Desperate Times for African-American Land Crimes Victim
It’s getting down to the wire and Sam Mims is getting desperate. Mims says he is the victim of what appears to be a long-standing conspiracy to run him off of his ranch—by any means necessary.
It all began when Sam and his brother, two African-American children borne of share-cropping parents, decided to purchase property from two retiring white land owners and go into the ranching/farm business. After successfully purchasing their properties, the two brothers reportedly became two of the largest black property owners in Delta County, Texas.
Mims says he was discouraged from the project from the very beginning. He was told over and over that no matter what he did, he was never going to be able to hold on to the land. He has accused the local Farm Services Administration agency of a variety of illegal and improper actions, including illegally forcing him to accept a supervised loan (which by definition is available to farmers in financial distress, which was not his situation.)
Farm activists say once he received the supervised loan, that knocked him out of the running for receiving other non-high risk financing. This was one more nail in a coffin, which was slowly taking shape around him, as his choice of financing sources was limited to the local agency, which was fraught with local politics, racism and cronyism.
In his most paranoid moments, he wonders whether his “marriage” was a set up, because the government farm program official told him that he had to be married to his live-in girlfriend in order to get the loan. The roof fell in on the young rancher when his girlfriend-cum-wife obtained a divorce, and in the process, the judge ordered the property sold to satisfy her divorce settlement.
Now, this is where things really become nasty. Prior to the divorce, the situation had deteriorated to the point where it may have been a good idea for the couple to become paranoid, in mere self-defense. Mims says a years’ long campaign of subtle threats to himself, and an ongoing campaign on part of local FSA personnel to get his wife to persuade him to sell went a long way to convince his wife to get out of the marriage and ranching as well.
According to a local real estate broker who is familiar with both the political environment and the real estate market in the area, while Mims is sitting on a real estate gold mine; he is also standing in the middle of a toxic nest of racism, which includes alleged Klan activity.
As one of two blacks, who own a good chunk of valuable real estate in the county, Mims was something the Old Guard didn’t want to tolerate. Social racism and institutional racism combined for an explosive cocktail of incendiary, mostly illegal transactions, which include many government officials in the county, according to Mims and his real estate broker.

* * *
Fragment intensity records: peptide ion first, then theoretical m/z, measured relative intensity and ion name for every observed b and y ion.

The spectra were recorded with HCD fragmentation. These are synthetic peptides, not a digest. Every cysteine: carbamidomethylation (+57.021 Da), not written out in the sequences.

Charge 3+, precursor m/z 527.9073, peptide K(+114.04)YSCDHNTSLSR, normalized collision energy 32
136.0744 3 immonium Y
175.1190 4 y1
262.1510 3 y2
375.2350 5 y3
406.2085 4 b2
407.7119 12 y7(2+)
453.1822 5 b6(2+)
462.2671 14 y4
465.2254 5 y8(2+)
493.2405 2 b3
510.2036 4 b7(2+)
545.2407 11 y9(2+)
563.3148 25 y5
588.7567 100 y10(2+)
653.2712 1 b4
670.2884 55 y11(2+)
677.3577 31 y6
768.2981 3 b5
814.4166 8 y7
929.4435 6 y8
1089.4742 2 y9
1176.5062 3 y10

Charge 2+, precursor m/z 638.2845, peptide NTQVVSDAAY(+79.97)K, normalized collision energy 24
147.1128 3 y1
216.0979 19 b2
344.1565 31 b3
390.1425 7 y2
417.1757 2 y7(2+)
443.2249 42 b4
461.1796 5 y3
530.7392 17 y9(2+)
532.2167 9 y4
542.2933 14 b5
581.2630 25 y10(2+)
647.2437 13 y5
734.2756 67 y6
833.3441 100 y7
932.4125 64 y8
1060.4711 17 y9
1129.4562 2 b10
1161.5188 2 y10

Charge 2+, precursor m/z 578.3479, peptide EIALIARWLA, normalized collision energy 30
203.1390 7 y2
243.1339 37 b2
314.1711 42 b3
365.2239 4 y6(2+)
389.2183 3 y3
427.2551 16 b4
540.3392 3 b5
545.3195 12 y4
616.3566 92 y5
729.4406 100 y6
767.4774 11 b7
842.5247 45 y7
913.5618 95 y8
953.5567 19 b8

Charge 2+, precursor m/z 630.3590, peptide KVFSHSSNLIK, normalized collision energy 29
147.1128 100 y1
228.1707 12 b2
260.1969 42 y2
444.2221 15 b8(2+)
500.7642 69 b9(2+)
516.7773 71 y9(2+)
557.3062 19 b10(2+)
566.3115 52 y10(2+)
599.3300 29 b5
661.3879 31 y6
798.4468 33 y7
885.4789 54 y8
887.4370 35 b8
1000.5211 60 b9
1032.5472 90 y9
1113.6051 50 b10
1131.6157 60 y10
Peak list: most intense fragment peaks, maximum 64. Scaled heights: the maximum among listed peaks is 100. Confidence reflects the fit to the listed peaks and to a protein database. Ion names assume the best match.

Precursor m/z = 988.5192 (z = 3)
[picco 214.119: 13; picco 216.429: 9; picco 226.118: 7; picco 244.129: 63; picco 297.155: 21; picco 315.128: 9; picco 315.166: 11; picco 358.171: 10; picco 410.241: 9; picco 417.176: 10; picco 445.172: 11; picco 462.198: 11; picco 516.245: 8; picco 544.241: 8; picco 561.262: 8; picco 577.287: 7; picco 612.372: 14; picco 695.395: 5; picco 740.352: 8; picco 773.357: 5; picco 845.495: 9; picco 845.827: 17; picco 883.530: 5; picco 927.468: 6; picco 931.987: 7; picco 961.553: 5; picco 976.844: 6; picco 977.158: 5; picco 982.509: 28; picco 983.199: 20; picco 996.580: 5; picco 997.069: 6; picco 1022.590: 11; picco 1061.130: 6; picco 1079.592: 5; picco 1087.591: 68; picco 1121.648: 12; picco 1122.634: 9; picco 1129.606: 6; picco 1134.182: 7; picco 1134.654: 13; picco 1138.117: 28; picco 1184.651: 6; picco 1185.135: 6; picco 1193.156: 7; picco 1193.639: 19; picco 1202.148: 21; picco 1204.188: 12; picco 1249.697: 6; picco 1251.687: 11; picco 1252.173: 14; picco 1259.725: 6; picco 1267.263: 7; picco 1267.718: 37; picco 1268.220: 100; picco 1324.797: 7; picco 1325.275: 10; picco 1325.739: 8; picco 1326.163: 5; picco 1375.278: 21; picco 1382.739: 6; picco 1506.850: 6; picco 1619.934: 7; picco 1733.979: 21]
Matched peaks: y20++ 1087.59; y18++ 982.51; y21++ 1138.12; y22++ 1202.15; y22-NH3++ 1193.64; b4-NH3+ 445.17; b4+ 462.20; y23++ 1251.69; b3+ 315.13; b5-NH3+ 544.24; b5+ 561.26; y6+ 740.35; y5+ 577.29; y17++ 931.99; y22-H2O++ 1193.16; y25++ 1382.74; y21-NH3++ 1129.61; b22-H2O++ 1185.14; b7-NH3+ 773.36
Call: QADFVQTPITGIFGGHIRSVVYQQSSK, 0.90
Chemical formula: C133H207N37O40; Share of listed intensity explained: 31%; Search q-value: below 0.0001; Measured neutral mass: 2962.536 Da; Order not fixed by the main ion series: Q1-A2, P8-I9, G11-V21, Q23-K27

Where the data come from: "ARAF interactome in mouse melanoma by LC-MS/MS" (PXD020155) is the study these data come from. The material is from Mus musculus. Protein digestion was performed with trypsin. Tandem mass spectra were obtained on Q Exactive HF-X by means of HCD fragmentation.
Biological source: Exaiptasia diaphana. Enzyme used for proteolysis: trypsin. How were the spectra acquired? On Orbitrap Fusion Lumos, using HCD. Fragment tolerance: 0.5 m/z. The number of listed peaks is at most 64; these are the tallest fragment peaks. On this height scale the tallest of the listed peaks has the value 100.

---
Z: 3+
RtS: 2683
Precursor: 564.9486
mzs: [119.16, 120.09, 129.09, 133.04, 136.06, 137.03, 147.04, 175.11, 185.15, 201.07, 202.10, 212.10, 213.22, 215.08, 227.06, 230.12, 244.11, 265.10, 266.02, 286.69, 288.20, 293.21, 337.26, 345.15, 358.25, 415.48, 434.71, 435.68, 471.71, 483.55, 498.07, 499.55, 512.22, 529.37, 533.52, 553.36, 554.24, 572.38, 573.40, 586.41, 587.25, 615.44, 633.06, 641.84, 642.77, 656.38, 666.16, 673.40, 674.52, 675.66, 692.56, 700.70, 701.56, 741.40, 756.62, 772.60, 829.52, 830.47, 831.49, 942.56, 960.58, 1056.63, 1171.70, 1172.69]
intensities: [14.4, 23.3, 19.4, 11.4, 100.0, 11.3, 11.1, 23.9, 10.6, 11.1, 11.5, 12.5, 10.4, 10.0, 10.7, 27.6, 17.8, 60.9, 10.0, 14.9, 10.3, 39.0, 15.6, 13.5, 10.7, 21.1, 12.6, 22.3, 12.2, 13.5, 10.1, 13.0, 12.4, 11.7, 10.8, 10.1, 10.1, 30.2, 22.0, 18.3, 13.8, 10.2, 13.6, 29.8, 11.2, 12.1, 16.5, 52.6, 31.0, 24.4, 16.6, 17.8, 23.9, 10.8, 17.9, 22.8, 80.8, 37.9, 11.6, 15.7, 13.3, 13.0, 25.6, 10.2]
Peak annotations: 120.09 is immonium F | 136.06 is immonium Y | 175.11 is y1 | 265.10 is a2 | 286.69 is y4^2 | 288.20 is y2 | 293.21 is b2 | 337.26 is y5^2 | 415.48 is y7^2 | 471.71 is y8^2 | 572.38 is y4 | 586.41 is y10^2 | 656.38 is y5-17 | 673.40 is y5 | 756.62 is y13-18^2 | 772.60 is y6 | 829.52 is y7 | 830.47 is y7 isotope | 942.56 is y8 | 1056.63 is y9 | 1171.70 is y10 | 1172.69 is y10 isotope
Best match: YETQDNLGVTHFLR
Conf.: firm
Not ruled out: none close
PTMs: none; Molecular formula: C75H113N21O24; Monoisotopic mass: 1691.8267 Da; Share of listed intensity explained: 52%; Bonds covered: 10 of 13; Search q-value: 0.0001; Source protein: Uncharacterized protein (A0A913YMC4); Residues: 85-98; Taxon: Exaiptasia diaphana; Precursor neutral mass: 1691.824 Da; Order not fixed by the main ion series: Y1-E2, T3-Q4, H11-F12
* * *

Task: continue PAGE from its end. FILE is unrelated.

There are so many irregularities, that one investor who was contacted by Mims’ real estate broker to invest, bowed out of the deal all together. Those irregularities include the reported advertisement of the property for sale in a September issue of a Texas real estate publication, long before the judge’s November order of a sale.
Vandalism, intimidation and subtle threats soon escalated into the killing of about 30 head of cattle on his property. In a statement to his broker, Mr. Mims believes the cattle killing was a direct result of his failure to “cull cattle” as ordered by an FSA official.
At the center of these atrocities is money, lots of money. His real estate agent says “His property is prime land and set to be potential lake front property when and if (sic) the two proposed water supplies for the Metroplex are built.” In just three years, his property values have skyrocketed from $260,000 to $554,000, and this is before the first pipeline for the water facility has even been laid.
To add insult to his numerous human rights injuries, Mims says the forced sale of his property at below market value to a buyer in the Real Estate industry speaks of possible collusion and massive illegalities from the local courts, farm loan officials all the way down to the real estate professionals who reportedly stand to make a killing in the deal.
According to Mr. Mims and his real estate broker, the following actions on part of local officials need to be investigated:
- Mr. Mims did not receive executed documentation regarding his case in court to know where he stood and depended on his own research at the court house to find out where he stood.
- Mr. Mims’ property was advertised for sale by The Glenn Group in Frisco, Texas in the Texas Real Estate Magazine PRIOR to the judge ordering the property sold without Mr. Mims’ knowledge or Approval. Even more troubling are allegations that his former wife’s attorney also allegedly owns the title company where the escrow is opened and allegedly gave permission to the Glenn Group to advertise the property.
- Mims says the Farm Services agent forced a restructure of his loan without (it) being in delinquent state which put him in a position to keep from getting refinancing.
- Approximately 30 had of cattle have been shot and killed since his loan was restructured, and, according to Mims, this directly corresponds to loan documentation regarding possible failure and a conversation ordering Mims to “cull cattle…”
- “USDA Farm Services conduct may have been a negative influence resulting in a downward spiral [culminating] in the potential loss of property, not to mention any duress and stress Mr. Mims has had to endure.
The real estate agent that Mims is working with fears for the financial stability of other farmers in the region. She says, “I am also concerned about potential Farm Services action towards (sic) other farmers and how those actions may create similar issues for our farmers and growers and clearly see how our US Congress may need to review such cases, beginning with this one.”